Record developer money in election stirs call for reform
BY ALAN PITTMAN
Developers, gravel pit, logging, land speculators and other pro-sprawl, anti-environmental interests spent a record breaking $230,000 or more on the effort to install Jim Torrey as mayor.
“I would be very supportive of campaign finance reform,” said Mayor Kitty Piercy, outspent two-to-one by Torrey.
Torrey said his big development donors also give to charity and provide jobs. “I am very proud of the people that have contributed to my campaign,” he said at the May 14, Fox TV mayoral debate.
Many of the development interests backing Torrey also contributed record-breaking amounts to Ward 7 City Council candidate John Crane. By election day Crane had reported $25,500 in contributions, outspending opponent Andrea Ortiz more than two-to-one.
The big development, gravel pit and pro-sprawl money also backed Lane County Commissioner Bobby Green’s re-election campaign. Green’s $105,000 in donations edged out the $97,000 Rob Handy raised, mostly in smaller contributions.
Piercy said she is interested in the “voter owned elections” system of public election financing now in place in Portland. Supporters say the Portland model, enacted in 2005, has transformed local elections by limiting the influence of big donors. The voluntary system requires candidates to get a small number of $5 donations before public financing of the campaign kicks in.
Lane Commissioner Peter Sorenson has proposed a similar system — also in place in Arizona, Maine and four other states — to the Legislature.
Sorenson’s plan would:
• Require candidates to gather $5 contributions and signatures from 0.6 percent of registered voters in a district (about 180 in a House race) to qualify for public financing.
• Provide $2.05 per district registered voter in public financing, about $61,500 for a state House candidate.
• Provide matching funding for qualifying candidates with opponents who outspent them using private money.
• Finance itself through a 10 percent surcharge on all civil penalties and criminal fines, by allowing taxpayers to redirect $5 of their state taxes to the system and by contributions encouraged by a tax credit.
Simply banning big donations could be cheaper than public financing, but that would likely run afoul of the state constitution. In 1997 the Oregon Supreme Court threw out contribution limits approved by voters in 1994, arguing that they violated free speech provisions in the state constitution. The ruling made Oregon one of the few states in the nation with no limits on campaign donations.
In 2006, reformers tried to get around that with a pair of ballot measures. Measure 46 would have amended the constitution to allow limits on campaign contributions. Measure 47 would have limited big contributions.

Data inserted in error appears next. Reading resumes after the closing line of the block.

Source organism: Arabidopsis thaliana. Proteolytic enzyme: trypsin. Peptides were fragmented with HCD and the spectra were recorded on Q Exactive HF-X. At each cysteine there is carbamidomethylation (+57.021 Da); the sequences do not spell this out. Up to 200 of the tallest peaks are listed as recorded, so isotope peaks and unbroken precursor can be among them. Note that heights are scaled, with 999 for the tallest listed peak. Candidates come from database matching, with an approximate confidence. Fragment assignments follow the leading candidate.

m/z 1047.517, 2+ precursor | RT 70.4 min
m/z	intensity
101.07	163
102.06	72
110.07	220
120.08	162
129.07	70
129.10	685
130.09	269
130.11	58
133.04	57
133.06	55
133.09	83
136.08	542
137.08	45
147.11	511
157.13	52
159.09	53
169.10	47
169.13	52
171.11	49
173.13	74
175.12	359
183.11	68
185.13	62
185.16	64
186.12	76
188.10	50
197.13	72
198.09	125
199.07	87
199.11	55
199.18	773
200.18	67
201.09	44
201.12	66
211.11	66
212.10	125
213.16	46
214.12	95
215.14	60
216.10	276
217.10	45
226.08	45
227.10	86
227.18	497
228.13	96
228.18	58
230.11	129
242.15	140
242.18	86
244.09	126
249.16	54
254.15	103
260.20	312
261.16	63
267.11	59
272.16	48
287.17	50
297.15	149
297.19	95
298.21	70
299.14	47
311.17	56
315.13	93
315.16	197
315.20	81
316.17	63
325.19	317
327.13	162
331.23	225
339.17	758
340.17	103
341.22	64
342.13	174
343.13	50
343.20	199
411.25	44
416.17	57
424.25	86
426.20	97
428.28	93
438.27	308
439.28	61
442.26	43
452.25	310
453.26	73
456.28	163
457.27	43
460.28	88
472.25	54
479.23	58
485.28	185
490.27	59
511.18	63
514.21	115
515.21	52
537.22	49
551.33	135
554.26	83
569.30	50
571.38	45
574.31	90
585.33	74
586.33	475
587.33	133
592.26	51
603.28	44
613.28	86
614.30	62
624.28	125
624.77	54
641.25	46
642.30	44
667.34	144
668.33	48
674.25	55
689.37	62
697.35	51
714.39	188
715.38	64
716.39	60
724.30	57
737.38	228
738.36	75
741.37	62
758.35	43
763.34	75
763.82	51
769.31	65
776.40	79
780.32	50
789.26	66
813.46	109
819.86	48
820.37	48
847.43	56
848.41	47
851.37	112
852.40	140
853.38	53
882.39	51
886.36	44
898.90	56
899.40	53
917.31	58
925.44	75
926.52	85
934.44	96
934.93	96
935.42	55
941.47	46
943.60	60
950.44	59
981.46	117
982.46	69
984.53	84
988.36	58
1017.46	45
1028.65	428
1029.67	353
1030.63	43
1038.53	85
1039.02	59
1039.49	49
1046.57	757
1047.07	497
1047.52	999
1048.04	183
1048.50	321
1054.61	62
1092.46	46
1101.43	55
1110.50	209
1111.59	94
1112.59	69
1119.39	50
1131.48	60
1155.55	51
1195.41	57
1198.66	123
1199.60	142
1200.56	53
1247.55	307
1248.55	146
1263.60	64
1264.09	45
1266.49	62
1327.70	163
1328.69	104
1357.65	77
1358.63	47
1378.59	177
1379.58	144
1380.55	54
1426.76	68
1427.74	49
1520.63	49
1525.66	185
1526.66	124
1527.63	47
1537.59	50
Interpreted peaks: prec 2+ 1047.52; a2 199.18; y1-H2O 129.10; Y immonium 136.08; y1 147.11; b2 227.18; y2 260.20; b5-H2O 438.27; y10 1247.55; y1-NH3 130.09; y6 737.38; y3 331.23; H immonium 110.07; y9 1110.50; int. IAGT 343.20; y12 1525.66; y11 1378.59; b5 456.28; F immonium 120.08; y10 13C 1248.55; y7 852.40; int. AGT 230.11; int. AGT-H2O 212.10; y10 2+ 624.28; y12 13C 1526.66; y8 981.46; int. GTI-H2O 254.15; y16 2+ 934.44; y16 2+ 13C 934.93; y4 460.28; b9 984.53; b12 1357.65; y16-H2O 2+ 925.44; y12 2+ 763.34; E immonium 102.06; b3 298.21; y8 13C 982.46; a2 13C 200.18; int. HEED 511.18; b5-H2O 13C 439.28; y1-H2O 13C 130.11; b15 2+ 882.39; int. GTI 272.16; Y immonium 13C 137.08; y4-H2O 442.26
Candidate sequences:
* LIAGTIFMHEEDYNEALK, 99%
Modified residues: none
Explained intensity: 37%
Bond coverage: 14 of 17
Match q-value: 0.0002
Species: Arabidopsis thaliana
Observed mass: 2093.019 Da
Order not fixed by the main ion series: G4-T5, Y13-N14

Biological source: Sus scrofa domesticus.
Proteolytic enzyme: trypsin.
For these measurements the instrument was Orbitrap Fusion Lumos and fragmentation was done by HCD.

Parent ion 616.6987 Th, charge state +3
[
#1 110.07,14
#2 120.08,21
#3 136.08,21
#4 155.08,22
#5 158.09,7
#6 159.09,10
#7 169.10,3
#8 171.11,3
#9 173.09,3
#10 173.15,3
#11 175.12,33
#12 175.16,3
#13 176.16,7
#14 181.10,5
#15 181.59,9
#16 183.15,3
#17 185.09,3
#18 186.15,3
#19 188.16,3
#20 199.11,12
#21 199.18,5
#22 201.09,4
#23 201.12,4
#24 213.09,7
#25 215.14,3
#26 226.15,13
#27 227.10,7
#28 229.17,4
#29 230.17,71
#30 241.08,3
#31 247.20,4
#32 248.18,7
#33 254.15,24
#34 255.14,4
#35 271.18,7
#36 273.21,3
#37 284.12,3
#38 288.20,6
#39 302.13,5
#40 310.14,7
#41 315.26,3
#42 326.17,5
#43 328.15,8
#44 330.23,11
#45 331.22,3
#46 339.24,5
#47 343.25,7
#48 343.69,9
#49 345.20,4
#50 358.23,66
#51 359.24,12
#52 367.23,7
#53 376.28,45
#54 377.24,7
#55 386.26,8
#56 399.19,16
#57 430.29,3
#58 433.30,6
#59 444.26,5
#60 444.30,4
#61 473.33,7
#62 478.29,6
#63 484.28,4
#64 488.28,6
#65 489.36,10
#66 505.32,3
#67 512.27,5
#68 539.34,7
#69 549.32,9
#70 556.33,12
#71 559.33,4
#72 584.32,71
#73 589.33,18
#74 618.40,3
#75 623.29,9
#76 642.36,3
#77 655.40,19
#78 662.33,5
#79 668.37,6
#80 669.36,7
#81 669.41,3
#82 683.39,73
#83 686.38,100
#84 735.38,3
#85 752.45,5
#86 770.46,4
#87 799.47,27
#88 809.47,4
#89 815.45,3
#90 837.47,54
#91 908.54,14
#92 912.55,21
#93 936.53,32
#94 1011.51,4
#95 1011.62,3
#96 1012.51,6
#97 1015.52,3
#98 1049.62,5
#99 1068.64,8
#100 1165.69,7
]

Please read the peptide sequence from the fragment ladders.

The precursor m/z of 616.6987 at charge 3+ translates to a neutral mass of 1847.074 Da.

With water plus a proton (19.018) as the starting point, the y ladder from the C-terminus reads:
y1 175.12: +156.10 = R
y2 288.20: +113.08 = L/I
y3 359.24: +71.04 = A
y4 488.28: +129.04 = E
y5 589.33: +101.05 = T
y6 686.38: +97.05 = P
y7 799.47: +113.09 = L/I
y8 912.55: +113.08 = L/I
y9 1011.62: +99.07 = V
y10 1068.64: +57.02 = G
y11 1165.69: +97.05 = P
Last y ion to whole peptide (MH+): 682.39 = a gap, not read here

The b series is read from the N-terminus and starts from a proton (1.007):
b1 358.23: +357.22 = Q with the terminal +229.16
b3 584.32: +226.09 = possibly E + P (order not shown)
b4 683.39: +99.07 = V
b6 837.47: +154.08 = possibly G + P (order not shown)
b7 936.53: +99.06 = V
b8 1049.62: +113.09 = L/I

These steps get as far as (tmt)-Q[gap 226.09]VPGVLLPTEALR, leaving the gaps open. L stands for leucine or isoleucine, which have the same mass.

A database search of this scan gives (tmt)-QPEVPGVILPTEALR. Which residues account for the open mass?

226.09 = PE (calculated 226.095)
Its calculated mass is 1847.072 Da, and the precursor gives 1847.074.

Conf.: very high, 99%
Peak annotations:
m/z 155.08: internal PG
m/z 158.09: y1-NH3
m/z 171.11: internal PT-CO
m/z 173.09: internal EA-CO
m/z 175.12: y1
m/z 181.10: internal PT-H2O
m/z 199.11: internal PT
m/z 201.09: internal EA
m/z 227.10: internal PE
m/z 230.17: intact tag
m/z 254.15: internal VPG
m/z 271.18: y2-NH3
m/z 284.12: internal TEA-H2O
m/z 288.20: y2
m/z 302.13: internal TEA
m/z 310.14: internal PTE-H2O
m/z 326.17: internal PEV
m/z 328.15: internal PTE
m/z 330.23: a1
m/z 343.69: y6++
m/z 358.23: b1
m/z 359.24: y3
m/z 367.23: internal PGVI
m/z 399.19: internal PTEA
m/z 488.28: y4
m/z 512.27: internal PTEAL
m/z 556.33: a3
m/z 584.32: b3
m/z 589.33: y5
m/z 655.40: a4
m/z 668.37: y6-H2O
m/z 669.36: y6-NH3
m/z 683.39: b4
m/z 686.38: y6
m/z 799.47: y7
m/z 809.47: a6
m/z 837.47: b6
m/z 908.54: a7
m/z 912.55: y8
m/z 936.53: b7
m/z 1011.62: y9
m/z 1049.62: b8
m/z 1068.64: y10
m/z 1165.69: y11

Big liberal campaign donation groups joined big conservative donors to oppose the measures, splitting reformers into angry camps. While the campaign contribution limits passed, the constitutional amend-ment did not, throwing the whole scheme in doubt.
Even if the state constitutional amend-ment had passed, the contribution limits still may have run afoul of the U.S. Constitution. The U.S. Supreme Court has ruled in the past that limits on a wealthy candidate donating to his own campaign or limits to independent expenditures in support or opposition to a candidate are unconstitutional.
Supporters of Measures 46/47 said the high court has more recently loosened its restrictions on campaign finance reforms and could change its mind to allow Oregon’s limits.
A leading campaign finance reform group in Oregon, Democracy Reform Oregon (DRO), is taking a middle approach between the two reform strategies. The group “supports Voter-Owned Elections as well as limits on campaign contributions” through another try at a state constitutional amendment. “Ideal campaign finance reform includes both contribution limits and public financing,” DRO says.
The Eugene City Council enacted a local campaign finance reform measure five years ago, but it has been largely ineffective. The measure allowed candidates to voluntarily limit contributions to $7,500 for city council and $30,000 for mayor. The reward was that the city would run a couple of newspaper ads identifying those who participated in the limit and those who did not. Almost no candidates have used the voluntary system.
Asked if he would support campaign finance reform, Torrey said he supported the little used voluntary system passed while he was mayor. But Torrey faulted even that system for favoring incumbents. “The incumbents have such a tremendous advantage with name familiarity that if you make it an equal number of dollars that each candidate can raise, it is simply unfair.”
However, Torrey had eight years as mayor to generate name familiarity compared to Piercy’s three years.
Incumbent County Commissioner Green told the Eugene City Club in April that his big timber, real estate, gravel pit and developer money “does not mean that I’m on the take.” Green said he does not support campaign finance reform. “Not on my watch. Not while I’m running for re-election.”
Green’s opponent Handy used video of that statement in a TV ad against Green. The ad caused “quite a stir” among voters, Handy said.